Even though you suspected your parent’s Alzheimer’s disease for quite some time, hearing it from the doctor can make you feel sick. No one wants his or her parent to deal with this age-related disease, but as many as 5 million Americans over the age of 65 years old suffer from it.
The reality is that it’s something not only the person with the diagnosis has to deal with, but the caretaker as well. This is usually a family member, which can make things even more difficult.
If you’re faced with this situation now, there some things you can do to make it easier to deal with, so you can be an effective caregiver to your parent.
Give Yourself Time
Alzheimer’s disease doesn’t mean your time with your parent is very short. The prognosis depends on age and the severity of the disease. The doctor can tell you more about how long your parent has to live. In many cases, there are 10 to 15 more years, with the final years being the most difficult.
Allow yourself to let the reality sink in. Understand that this is an age-related disease, and that there’s nothing anyone could have done to prevent it. Be good to yourself, and make sure to care for your health and well-being during this difficult time.
Learn About the Alzheimer’s Diagnosis
Many people have an idea about Alzheimer’s disease, but they don’t know all about it. It’s good to be informed as much as possible because many of the things that people fear are not as much of a concern as they believe.
There are many resources online that can help you after receiving a Alzheimer’s diagnosis.
National Institute of Aging – This website has a great deal of information about seniors. There’s a special section for Alzheimer’s disease.
Alzheimer’s Association – This another valuable resource for people wanting to learn about the disease.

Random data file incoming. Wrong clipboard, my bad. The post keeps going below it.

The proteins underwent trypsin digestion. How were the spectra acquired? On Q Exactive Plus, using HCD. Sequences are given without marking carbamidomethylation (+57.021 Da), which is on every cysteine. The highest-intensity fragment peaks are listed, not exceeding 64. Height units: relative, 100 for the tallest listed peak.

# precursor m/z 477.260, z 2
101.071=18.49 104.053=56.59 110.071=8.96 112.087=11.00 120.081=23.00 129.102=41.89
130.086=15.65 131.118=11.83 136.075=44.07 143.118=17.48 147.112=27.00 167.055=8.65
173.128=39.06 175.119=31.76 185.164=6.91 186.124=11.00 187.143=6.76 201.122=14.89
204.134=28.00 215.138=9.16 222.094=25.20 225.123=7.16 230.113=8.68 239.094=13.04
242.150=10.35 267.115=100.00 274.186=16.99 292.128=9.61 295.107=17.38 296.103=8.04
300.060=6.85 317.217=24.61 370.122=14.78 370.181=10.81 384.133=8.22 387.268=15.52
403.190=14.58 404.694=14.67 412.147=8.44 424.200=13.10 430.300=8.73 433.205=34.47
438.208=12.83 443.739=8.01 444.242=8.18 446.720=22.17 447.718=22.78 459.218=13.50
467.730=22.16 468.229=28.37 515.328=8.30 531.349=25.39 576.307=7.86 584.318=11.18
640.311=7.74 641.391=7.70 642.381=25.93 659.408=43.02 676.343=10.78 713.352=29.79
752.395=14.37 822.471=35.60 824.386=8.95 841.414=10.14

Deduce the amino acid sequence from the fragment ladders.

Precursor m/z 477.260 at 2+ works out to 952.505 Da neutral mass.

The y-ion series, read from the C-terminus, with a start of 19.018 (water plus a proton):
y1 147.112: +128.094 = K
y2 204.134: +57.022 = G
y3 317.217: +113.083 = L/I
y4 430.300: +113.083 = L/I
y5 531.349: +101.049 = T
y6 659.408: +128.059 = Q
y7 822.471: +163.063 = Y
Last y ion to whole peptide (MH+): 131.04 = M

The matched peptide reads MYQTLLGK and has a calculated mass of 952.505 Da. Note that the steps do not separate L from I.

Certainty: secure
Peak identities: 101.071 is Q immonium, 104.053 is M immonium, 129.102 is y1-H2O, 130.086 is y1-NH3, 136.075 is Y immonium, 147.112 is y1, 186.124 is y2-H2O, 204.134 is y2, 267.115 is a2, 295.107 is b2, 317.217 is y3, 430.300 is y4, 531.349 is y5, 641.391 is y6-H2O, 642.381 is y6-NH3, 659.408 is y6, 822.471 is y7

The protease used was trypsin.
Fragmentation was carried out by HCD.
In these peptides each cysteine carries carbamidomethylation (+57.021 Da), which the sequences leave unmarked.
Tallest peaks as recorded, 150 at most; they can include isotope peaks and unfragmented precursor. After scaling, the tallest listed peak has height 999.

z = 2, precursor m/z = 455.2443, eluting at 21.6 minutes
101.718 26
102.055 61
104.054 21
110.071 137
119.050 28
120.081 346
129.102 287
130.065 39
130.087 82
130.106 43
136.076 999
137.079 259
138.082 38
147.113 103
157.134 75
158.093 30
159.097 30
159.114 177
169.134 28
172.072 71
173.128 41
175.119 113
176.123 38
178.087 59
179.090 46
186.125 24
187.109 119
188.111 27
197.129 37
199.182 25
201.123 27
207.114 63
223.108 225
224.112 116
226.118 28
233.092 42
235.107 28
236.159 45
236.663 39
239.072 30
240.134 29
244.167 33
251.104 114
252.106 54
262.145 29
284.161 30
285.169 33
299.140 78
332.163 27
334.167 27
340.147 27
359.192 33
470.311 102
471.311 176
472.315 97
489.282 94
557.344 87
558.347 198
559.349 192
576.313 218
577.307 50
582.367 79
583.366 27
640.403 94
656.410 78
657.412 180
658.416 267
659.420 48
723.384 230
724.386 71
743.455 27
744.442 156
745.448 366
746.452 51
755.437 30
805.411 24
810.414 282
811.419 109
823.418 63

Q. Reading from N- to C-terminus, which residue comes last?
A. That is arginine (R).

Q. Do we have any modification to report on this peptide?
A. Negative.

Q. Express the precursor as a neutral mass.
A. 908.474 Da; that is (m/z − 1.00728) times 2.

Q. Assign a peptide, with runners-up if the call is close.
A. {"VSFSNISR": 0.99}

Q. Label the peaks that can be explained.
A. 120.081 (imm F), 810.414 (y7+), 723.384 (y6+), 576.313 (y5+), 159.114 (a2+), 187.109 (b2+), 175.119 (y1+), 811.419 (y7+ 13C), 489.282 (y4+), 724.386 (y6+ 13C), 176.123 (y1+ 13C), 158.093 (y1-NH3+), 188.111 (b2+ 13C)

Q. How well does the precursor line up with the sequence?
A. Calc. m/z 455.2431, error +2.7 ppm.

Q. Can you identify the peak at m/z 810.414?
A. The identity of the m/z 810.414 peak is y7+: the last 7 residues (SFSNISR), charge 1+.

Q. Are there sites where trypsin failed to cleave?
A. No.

Alzheimers.gov – This site is specifically for caregivers of people with Alzheimer’s disease.
As you learn about the disease, you’ll realize there are still many activities you can do with your loved one. There’s a wonderful book that I just found, Activities to do with Your Parent who has Alzheimer’s Dementia by Ed. M., OTR, Judith A. Levy. This can help you put things into perspective and realize that the time you have now with your loved one can be just as good as it was when he or she wasn’t dealing with Alzheimer’s disease.
Taking care of a parent can feel overwhelming. With all of the emotional and mental grief along with physical help you’ll provide as the disease takes its course, you’ll need extra support. Allow your family members and friends to help you. You don’t have to do it all on your own. You deserve to have others care for you and your parent, as much as you feel it’s your responsibility.
Consider home care options for your parent. This will make it easier for you to continue your life while knowing your loved one is being cared for properly.
It’s also important to have someone to talk to through everything you’re dealing with, such as a personal consultant. As a licensed marriage and family therapist, I’ve worked with many seniors with Alzheimer’s disease and their loved ones. Now, I offer my services as a personal consultant online. It can be such a relief to speak to someone who understands and can help you untangle all of the thoughts that have been flooding your mind. Contact me today for more information on how I can help you through this time in your life.